New guidance issued by the Securities and Exchange Commission and the Financial Accounting Standards Board seems to suggest that banks and other holders of illiquid securities were being too conservative with their fair value estimates. In the clarifying memo released on Tuesday afternoon, the SEC and FASB broke down the guidance into five key points to help companies correctly apply mark-to-market accounting to illiquid assets.
The clarification, which provides no changes to current rules, addresses nagging questions that companies, auditors and investors have had about applying FASB’s fair value measurement rule, FAS 157, which was issued in 2006. Most notably, the guidance affirmed what many valuation experts have been arguing over the past few weeks: that companies can rely on their internal models and assumptions — such as expected cash flow — to determine the fair value of financial assets and liabilities when a market for the securities does not exist.
The guidance comes amid a swelling chorus of calls from bank lobbyists, trade groups, lawmakers, and the Bush Administration to suspend fair value accounting. Indeed, the bailout bill defeated yesterday in the House of Representatives included sections giving the Securities and Exchange Commission power to suspend mark-to-market accounting “for any issuer” and to launch a probe into the question of whether it contributed to the crisis.
Fair-value is being blamed as either a cause or an accelerant in the current financial crisis as banks have been forced to write down the values of illiquid securities. That in turn, has compromised both their balance sheets and their regulatory capital ratios, affecting their actual or perceived ability to lend.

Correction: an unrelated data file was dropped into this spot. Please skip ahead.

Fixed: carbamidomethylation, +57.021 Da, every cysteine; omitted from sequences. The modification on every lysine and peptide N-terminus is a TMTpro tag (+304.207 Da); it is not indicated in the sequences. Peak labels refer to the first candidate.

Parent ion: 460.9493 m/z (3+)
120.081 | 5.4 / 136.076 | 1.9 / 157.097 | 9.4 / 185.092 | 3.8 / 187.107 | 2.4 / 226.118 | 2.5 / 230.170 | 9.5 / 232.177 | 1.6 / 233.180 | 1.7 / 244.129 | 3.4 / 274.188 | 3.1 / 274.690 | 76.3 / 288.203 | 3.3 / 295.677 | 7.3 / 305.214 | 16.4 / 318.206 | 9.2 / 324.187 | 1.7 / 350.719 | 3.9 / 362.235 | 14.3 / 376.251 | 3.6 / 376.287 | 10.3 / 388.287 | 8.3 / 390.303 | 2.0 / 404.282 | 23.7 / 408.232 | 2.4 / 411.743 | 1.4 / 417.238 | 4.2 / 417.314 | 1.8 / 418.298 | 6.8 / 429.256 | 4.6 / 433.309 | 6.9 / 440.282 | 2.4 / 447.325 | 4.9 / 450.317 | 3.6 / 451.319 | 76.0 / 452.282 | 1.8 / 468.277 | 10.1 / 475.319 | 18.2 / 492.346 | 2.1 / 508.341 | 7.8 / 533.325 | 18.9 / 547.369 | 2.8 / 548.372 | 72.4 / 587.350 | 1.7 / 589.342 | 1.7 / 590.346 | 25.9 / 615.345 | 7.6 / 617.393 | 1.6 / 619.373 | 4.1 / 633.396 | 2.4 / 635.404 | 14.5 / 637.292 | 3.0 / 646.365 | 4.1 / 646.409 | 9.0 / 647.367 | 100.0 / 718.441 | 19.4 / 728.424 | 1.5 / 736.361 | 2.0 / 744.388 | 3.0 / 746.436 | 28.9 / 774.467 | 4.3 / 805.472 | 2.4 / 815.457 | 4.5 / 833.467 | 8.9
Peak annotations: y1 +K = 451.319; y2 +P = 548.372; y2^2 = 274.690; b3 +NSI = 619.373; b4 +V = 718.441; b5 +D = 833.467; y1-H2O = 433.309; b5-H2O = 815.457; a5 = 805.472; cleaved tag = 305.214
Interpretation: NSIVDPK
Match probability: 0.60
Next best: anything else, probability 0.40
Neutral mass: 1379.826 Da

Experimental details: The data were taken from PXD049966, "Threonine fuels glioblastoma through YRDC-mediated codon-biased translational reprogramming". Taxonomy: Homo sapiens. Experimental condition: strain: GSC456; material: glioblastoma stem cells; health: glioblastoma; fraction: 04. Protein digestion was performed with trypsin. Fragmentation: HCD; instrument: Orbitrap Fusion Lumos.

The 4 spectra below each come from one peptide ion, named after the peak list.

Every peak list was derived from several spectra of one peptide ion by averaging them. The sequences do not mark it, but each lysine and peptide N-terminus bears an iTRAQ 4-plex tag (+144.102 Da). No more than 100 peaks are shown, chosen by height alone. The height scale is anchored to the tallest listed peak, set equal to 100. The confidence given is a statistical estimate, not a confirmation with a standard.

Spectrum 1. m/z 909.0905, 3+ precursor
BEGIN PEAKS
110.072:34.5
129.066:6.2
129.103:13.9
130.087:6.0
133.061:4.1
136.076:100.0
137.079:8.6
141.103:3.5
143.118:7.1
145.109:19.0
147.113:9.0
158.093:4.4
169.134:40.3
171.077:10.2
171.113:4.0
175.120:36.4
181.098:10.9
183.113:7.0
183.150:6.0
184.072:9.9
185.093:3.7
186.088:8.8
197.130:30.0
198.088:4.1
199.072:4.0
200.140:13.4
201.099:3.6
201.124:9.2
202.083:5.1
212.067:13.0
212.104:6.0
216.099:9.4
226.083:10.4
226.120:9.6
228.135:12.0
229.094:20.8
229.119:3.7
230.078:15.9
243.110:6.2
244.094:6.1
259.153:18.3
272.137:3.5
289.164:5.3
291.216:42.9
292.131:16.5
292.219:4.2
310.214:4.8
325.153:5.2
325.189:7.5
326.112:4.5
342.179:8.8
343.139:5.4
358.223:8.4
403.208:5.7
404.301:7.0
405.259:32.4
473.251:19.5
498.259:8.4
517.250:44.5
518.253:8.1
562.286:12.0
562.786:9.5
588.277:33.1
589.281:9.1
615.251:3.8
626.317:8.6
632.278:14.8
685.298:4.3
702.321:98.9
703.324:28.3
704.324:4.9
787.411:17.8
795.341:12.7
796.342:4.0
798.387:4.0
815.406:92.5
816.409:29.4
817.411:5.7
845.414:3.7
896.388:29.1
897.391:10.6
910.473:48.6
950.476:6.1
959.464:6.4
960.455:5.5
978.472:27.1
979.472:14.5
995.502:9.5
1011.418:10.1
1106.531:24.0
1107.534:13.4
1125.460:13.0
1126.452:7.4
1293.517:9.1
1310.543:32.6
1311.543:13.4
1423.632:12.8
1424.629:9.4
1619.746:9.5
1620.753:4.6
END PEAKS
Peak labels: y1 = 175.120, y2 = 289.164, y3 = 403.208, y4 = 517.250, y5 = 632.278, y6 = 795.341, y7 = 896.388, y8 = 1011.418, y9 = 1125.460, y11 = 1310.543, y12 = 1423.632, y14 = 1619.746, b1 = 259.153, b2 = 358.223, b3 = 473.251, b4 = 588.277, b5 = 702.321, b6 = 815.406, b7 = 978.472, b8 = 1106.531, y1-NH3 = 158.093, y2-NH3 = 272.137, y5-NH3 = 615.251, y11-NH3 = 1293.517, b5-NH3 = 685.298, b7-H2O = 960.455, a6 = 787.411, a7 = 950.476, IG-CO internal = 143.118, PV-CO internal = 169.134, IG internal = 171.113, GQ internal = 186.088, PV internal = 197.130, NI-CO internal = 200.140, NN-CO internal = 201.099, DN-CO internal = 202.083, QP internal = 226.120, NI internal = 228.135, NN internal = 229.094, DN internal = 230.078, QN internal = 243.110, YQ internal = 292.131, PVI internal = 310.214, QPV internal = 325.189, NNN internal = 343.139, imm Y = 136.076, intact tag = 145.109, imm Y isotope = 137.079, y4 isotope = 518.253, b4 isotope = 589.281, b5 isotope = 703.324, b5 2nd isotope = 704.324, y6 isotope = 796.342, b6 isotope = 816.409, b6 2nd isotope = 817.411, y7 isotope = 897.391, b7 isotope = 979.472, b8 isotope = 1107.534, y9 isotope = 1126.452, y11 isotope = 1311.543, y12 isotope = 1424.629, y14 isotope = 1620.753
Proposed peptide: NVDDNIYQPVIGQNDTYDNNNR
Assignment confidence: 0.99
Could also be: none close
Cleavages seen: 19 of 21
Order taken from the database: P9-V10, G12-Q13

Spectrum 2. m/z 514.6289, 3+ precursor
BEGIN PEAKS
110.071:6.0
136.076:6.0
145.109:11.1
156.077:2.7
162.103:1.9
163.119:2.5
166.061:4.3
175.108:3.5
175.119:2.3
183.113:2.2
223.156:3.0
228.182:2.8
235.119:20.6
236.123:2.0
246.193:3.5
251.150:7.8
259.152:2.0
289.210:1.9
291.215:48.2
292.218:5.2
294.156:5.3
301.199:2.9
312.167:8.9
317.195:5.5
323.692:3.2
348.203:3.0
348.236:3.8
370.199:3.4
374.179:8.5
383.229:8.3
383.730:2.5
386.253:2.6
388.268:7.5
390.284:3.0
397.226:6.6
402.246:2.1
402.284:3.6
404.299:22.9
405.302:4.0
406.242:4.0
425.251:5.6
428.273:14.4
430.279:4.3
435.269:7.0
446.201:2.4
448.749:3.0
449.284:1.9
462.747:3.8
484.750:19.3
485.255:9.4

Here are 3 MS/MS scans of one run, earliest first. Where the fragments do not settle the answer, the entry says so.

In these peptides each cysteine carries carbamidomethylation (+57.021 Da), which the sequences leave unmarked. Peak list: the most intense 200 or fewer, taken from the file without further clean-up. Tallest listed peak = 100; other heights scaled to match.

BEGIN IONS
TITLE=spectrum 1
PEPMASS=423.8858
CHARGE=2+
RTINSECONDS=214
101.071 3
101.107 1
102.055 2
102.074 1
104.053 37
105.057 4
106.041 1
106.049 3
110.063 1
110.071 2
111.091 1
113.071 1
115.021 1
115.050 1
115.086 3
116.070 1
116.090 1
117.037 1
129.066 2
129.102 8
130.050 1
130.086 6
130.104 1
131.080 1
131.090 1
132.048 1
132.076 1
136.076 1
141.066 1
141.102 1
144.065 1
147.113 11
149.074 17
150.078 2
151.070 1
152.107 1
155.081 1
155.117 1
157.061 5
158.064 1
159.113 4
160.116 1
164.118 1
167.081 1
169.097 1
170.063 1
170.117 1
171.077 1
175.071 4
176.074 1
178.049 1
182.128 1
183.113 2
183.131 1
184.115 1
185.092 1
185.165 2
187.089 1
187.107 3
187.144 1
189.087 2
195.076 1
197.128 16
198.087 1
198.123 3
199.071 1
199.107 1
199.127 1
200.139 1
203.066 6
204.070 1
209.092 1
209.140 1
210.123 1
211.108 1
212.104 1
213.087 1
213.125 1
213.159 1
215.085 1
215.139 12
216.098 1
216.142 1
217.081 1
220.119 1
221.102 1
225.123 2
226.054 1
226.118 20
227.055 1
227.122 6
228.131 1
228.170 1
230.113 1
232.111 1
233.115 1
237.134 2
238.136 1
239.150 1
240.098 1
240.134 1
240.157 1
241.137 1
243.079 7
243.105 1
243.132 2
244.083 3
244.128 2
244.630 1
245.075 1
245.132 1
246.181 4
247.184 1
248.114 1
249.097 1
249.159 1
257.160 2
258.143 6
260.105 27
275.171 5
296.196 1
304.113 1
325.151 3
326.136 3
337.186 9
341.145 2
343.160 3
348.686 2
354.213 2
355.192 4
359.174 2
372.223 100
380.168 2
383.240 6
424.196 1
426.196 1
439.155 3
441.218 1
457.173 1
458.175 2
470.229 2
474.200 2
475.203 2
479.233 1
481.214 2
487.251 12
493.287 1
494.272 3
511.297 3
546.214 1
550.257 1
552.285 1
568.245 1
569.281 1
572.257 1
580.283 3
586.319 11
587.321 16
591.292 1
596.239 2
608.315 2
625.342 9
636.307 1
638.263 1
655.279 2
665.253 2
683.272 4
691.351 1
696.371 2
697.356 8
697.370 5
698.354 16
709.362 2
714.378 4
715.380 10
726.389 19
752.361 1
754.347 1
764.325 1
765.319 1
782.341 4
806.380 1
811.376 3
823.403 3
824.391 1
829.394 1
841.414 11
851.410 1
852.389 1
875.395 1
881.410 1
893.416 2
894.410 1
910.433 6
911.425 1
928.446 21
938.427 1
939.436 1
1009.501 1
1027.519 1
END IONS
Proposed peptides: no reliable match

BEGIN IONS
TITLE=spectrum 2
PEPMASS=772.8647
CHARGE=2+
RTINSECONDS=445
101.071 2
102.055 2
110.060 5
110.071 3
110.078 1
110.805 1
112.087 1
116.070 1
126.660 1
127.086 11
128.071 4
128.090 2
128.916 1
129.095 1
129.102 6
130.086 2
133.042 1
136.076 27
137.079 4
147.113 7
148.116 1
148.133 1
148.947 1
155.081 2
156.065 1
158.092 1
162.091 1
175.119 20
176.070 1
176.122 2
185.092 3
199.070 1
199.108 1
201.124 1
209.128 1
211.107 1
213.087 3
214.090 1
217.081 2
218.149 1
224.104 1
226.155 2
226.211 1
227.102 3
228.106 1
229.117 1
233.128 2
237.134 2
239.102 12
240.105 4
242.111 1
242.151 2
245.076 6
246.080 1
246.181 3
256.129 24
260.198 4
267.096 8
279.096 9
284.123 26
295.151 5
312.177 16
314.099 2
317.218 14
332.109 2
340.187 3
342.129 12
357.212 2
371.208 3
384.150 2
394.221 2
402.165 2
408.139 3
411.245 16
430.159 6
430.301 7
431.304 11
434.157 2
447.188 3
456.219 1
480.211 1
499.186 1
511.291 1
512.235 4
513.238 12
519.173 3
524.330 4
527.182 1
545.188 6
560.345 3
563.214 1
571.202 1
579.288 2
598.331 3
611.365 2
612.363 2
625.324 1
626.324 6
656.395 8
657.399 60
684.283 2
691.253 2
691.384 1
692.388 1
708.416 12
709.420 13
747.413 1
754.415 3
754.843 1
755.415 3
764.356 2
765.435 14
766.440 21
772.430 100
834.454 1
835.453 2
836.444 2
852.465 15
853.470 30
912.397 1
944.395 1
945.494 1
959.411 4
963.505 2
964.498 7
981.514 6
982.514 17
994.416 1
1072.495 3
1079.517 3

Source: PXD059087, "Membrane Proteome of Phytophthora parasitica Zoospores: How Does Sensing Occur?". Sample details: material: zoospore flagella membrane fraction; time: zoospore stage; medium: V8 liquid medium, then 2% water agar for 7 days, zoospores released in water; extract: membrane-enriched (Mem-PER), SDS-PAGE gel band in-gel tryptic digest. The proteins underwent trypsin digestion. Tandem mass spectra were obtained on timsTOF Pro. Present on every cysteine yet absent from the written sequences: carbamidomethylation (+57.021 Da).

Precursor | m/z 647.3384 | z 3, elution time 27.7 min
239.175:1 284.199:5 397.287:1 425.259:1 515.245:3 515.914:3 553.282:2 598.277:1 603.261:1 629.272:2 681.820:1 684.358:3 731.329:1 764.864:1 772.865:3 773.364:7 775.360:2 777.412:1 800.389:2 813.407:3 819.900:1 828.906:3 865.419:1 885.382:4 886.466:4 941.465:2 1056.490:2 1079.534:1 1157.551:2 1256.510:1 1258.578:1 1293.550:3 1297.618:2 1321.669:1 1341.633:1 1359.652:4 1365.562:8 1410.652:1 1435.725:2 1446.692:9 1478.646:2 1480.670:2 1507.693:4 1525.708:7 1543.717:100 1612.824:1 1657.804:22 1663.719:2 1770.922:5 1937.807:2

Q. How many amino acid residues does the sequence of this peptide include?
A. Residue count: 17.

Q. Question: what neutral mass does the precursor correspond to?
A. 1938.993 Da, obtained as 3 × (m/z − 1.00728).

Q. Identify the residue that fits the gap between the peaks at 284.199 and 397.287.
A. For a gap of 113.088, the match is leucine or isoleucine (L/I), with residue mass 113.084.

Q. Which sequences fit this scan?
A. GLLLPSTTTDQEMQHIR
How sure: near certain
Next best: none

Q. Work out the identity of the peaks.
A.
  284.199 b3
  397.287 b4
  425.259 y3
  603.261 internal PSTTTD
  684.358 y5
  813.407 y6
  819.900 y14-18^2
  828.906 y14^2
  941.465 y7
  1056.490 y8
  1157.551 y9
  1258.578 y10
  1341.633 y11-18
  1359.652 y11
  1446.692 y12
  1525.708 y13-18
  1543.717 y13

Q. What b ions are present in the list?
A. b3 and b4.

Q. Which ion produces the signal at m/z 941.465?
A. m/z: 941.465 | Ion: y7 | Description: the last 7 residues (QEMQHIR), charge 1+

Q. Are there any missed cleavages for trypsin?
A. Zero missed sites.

FAS 157 provides a so-called measurement hierarchy that provides ways to value securities depending on how liquid they are. Regularly traded securities are valued on their selling price, where as securities that are thinly traded or in illiquid markets have a different set of inputs. In practice, however, many experts suspect that banks and financial institutions gave undue weight to the last observable selling price of their securities before the markets froze completely. The new guidance, which applies not just to banks, but to all companies that use generally accepted accounting principles, explains that if a market for a security does not exist, a company may use a combination of factors to produce a fair value estimate of the securities. That means, for instance, that banks could work up an estimate by looking at expectations of future cash flows in combination with appropriate risk premiums.
The guidance does not necessarily make it easier to measure fair value. Indeed, many company executives are likely to find the exercise even more disconcerting, since the guidance emphasizes that companies have wide leeway to consider the most logical assumptions in determining a mark-to-market value, rather than dictating one specific methodology. “The determination of fair value often requires significant judgment. In some cases, multiple inputs form different sources may collectively provide the best evidence of fair value,” noted the guidance.